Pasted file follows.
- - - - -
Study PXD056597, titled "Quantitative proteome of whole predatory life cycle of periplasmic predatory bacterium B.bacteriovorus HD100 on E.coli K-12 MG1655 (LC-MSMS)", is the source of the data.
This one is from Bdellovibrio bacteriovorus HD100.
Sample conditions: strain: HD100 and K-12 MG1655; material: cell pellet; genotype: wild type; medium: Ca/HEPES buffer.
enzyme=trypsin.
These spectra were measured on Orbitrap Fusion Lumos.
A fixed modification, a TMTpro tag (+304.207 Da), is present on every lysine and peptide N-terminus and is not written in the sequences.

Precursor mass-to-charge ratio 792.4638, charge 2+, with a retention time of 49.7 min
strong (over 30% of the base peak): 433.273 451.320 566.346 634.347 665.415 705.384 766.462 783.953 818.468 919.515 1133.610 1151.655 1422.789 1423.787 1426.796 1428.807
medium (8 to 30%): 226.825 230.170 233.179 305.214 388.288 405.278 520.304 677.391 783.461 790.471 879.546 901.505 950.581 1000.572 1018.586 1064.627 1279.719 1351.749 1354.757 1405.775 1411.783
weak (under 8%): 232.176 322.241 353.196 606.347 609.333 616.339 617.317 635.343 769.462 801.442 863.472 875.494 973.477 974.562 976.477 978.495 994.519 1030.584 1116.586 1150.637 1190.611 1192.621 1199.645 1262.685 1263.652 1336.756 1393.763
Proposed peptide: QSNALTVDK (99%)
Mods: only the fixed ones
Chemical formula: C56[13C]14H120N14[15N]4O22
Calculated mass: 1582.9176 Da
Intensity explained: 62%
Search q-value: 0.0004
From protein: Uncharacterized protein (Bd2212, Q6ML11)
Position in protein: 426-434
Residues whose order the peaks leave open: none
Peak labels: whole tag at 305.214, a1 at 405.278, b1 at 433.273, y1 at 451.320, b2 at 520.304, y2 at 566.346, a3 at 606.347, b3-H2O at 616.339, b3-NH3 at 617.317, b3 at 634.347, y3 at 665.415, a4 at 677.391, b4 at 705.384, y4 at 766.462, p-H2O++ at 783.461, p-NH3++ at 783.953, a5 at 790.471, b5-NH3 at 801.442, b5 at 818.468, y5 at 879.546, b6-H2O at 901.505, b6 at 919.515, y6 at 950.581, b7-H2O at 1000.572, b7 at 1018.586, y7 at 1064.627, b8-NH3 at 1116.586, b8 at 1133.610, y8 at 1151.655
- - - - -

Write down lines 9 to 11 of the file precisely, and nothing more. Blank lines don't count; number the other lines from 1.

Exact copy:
medium (8 to 30%): 226.825 230.170 233.179 305.214 388.288 405.278 520.304 677.391 783.461 790.471 879.546 901.505 950.581 1000.572 1018.586 1064.627 1279.719 1351.749 1354.757 1405.775 1411.783
weak (under 8%): 232.176 322.241 353.196 606.347 609.333 616.339 617.317 635.343 769.462 801.442 863.472 875.494 973.477 974.562 976.477 978.495 994.519 1030.584 1116.586 1150.637 1190.611 1192.621 1199.645 1262.685 1263.652 1336.756 1393.763
Proposed peptide: QSNALTVDK (99%)